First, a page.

History: This is an autobiographical novel, published in 1963. Sylvia Plath committed suicide one month after this book was published. The book contains many references to real people and events in Plath's life. Plath's real-life magazine scholarship was at Mademoiselle magazine beginning in 1953. Furthermore, Philomena Guinea is based on Plath's own patron, Olive Higgins Prouty, author of Stella Dallas and Now, Voyager, who funded Plath's scholarship to study at Smith College. Plath was rejected from a Harvard course taught by Frank O'Connor. Dr. Nolan is thought to be based on Plath's own therapist, Ruth Beuscher, whom she continued seeing into adulthood. Plath was actually a patient at McLean Hospital, an upscale facility.
Plot: Esther Greenwood, a young woman from the suburbs of Boston, Massachusetts, gains a summer internship at a prominent magazine in New York City under editor Jay Cee. At the time of the Rosenbergs' execution, Esther is neither stimulated nor excited by the big city and glamorous culture and lifestyle girls her age are expected to idolize and emulate. Instead her experiences frighten and disorient her. She has a benefactress in Philomena Guinea, a formerly successful fiction writer, who will, later during Esther's hospitalization, pay for some of her treatments.
Esther describes in detail several seriocomic incidents that occur during her internship, kicked off by an unfortunate but amusing experience at a so-called "ladies' day" banquet, and reminisces about her friend Buddy, whom she has dated more or less seriously and who considers himself her fiancé. She returns to her Massachusetts home in low spirits immediately finding out that she did not get into the writing class at Harvard. After being rejected, she decides to spend the summer potentially writing a novel, although she feels she hasn't got enough life experience to write convincingly. All of her identity has been centered around doing well academically; she has no idea what to make of her life once she leaves school, and the choices presented to her (motherhood, as exemplified by the prolific child-bearer and vacuous Dodo Conway, or stereotypical female careers such as stenography) do not appeal to her.
Esther becomes increasingly depressed, and finds herself unable to sleep. Her family doctor refers her to a psychiatrist, Esther immediately is suspicious of him, and who then hastily diagnoses her with a mental illness and administers electroconvulsive therapy. Also, this first therapist is noted by his sex, and also his good looks, which Esther resents. By this time, Esther is suffering from intense insomnia and is traumatised by the therapy, which was improperly administered.
Esther's mental state worsens. She describes her depression as a feeling of being trapped under a bell jar, struggling for breath. She makes several half-hearted attempts at suicide, including swimming far out to sea, before making a serious attempt. She leaves a note that says she is taking a long walk, then crawls into the cellar and swallows almost 50 sleeping pills that have been prescribed for her insomnia. She is discovered under her house after a rather dramatic episode in the newspapers has presumed her kidnapping and death, all taking place over an indeterminate amount of time. After a stay at the state institution, which is terrifiying, she is sent to a private mental hospital funded by her benefactress, Philomena Guinea, and meets Dr. Nolan, a female therapist with whom she becomes very close to. After several months, the doctor prescribes electroconvulsive therapy and ensures that it will be properly administered. Esther describes the ECT as beneficial in that it has a sort of antidepressant effect, lifting the metaphorical bell jar in which she has felt trapped and stifled. Under Dr. Nolan, Esther improves and various life-changing events —such as losing her virginity and her final understanding of death through the suicide of her friend Joan— help her regain her sanity. The novel ends with her entering the room for her interview which would decide whether she was free from the hospital or not.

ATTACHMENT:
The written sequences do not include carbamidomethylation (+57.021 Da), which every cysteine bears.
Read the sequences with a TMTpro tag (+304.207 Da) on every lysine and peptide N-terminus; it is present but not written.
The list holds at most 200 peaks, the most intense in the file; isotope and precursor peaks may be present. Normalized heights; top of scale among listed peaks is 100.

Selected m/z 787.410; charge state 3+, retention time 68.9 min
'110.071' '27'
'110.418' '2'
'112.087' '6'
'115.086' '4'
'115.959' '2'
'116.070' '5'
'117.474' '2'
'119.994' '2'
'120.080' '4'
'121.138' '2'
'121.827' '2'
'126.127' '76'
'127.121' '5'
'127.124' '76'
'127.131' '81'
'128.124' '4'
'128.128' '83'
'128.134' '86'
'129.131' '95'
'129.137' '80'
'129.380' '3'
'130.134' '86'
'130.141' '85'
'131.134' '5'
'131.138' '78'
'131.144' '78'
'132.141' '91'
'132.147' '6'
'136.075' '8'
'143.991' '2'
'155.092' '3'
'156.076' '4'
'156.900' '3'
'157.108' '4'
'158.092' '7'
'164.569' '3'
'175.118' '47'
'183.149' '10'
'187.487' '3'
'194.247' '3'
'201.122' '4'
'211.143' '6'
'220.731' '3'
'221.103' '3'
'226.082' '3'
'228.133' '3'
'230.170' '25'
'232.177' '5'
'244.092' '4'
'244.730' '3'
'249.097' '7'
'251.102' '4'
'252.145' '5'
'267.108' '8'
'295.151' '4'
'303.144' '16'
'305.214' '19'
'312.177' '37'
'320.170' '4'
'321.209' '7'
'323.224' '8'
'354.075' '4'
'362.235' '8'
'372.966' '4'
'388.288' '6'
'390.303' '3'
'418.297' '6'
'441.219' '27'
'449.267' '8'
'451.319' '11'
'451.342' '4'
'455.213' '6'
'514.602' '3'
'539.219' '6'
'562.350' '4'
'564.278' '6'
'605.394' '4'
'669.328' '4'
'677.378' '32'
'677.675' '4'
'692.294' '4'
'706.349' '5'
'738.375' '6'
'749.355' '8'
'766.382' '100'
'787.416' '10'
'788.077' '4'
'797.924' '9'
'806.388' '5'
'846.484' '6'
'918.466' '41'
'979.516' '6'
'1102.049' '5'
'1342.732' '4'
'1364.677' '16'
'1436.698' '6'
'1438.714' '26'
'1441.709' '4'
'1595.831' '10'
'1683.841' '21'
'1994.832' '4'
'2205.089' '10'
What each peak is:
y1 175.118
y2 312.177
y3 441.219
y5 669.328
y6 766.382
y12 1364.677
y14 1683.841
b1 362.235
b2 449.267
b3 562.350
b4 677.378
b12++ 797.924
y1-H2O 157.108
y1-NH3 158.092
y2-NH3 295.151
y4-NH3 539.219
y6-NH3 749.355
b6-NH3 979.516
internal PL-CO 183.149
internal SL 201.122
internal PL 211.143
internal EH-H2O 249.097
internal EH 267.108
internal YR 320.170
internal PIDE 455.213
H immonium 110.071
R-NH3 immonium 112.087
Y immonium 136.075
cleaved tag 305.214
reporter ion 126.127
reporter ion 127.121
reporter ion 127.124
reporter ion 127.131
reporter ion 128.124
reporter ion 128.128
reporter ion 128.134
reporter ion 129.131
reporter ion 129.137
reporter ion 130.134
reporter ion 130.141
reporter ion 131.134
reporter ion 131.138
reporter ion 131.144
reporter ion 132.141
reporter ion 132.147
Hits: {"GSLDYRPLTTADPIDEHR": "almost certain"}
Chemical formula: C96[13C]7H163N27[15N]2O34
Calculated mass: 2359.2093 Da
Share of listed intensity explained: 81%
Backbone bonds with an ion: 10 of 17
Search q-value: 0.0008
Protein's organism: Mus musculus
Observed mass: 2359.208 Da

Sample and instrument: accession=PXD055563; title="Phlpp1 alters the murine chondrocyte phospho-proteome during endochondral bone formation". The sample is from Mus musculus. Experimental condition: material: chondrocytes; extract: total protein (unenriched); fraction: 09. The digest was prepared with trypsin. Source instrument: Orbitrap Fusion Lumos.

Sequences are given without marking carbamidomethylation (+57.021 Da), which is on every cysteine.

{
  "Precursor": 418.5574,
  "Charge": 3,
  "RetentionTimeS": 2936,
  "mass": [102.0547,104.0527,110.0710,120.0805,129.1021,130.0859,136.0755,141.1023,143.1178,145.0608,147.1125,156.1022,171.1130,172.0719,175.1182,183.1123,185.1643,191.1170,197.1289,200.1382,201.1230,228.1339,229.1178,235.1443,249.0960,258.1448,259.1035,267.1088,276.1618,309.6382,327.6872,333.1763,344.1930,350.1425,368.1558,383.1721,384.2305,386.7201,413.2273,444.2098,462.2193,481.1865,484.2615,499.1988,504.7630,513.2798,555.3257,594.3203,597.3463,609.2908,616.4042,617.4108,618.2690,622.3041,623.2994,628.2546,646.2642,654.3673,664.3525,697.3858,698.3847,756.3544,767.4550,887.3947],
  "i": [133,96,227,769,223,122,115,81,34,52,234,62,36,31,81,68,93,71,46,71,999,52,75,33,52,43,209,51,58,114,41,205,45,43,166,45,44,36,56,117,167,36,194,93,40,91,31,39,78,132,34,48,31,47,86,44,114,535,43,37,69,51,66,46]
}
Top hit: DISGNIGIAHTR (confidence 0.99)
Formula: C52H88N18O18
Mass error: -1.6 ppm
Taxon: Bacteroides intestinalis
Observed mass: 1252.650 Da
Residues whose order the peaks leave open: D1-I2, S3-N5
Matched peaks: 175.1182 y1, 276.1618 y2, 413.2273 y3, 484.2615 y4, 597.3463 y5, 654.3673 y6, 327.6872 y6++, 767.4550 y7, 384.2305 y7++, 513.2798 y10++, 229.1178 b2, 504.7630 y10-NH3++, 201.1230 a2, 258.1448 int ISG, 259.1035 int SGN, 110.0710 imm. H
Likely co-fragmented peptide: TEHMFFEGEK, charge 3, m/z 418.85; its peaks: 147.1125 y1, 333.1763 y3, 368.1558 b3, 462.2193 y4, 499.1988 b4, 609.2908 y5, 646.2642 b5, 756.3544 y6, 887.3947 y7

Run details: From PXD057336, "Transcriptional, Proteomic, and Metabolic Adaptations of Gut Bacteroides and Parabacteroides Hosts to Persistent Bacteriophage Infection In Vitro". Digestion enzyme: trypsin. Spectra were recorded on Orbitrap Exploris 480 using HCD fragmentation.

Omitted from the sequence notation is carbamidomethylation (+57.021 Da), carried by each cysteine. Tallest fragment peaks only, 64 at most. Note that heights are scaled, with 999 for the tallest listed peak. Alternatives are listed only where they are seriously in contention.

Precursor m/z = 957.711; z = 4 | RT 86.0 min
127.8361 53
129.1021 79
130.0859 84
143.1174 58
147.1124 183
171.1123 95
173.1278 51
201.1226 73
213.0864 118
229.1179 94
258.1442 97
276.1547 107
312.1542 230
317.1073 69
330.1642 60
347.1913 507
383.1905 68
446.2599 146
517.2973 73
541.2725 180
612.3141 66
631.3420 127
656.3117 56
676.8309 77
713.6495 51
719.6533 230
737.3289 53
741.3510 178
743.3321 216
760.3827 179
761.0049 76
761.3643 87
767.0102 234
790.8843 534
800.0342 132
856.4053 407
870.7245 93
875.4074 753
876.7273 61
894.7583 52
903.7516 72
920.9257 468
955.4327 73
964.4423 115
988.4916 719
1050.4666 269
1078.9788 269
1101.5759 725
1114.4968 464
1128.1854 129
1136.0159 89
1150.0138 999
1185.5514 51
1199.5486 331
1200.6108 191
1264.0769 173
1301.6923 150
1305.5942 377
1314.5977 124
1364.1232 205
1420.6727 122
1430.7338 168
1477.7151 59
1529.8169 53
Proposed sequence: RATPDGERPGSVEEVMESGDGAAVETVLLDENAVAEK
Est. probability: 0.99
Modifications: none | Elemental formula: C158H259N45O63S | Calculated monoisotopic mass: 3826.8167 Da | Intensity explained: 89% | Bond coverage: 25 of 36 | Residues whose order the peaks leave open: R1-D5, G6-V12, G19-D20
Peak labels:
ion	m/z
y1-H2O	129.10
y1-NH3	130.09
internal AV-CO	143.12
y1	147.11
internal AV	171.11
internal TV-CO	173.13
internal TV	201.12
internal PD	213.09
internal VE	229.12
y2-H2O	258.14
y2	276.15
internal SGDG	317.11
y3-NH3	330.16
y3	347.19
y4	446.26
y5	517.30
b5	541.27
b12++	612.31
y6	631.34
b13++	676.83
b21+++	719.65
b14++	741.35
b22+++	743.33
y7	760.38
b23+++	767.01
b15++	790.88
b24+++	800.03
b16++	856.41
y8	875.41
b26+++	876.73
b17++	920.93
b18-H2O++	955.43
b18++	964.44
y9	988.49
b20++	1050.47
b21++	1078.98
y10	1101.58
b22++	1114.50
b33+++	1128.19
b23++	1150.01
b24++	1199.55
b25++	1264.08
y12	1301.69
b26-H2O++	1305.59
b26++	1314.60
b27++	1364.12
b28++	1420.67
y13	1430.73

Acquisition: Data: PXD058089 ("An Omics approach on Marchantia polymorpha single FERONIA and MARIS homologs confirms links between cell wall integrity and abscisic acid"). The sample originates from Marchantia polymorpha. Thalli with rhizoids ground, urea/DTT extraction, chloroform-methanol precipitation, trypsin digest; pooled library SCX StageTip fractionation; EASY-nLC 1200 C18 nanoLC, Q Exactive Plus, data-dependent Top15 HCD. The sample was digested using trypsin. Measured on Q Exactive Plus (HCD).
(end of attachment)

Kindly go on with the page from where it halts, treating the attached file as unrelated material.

Review: During and after reading The Bell Jar, I have become fascinated by Sylvia Plath and plan to read more by and about her. It’s 1953, and for a woman who wants to define her life by her work and her mind, the pressures of marriage and womanhood are immense. Esther is surrounded by talented girls who want nothing more than a rich husband and children. Esther doesn’t fit into that mold, and she is unable to create her own.
I think it’s a strong point of the book that Plath doesn’t present as the proximate cause anyone in particular (the mother, the misdiagnosis, the boyfriend, the patriarchal society). Rather, all of these elements stand for themselves, and we are left to wonder which contributed, and to what extent, to the downfall of this promising young woman.
Plath uses an almost causal tone when describing Esther’s breakdown. Everything is stated matter-of-factly, demonstrating how even the mentally ill can think rationally.
The book deserves its place among the best of the American classics. Plath was a literary genius whose own struggles with mental illness gave her poetry and prose a tragic and haunting voice.
Opening Line: “It was a queer, sultry summer, the summer they electrocuted the Rosenbergs, and I didn’t know what I was doing in New York.”
Closing Line: “The eyes and the faces all turned themselves toward me, and guiding myself by them, as by a magical thriead, I stepped into the room.”
Quotes: “I saw myself sitting in the crotch of this fig tree, starving to death, just because I couldn’t make up my mind which of the figs I would choose. I wanted each and every one of them , but choosing one meant losing all the rest, and, as I sat there, unable to decide, the figs began to wrinkle and go black, and, one by one, they plopped to the ground at my feet.”